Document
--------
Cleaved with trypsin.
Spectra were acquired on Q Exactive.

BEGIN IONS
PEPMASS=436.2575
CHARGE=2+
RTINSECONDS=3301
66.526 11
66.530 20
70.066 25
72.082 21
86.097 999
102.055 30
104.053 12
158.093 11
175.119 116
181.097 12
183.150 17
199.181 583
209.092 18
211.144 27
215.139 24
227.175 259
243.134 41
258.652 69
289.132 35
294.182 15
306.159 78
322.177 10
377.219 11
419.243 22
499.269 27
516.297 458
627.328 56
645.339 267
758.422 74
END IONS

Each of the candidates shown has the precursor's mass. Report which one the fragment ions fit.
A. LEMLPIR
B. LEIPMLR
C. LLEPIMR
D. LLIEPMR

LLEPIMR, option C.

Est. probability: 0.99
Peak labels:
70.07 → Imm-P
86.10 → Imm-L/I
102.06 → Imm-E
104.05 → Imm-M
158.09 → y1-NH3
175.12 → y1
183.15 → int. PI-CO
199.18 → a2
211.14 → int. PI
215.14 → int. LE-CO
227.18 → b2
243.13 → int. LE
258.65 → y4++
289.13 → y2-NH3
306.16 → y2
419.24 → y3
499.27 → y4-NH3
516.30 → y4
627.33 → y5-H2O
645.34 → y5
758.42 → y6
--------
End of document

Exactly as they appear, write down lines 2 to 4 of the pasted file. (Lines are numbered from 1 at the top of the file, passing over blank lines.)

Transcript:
Spectra were acquired on Q Exactive.

BEGIN IONS
PEPMASS=436.2575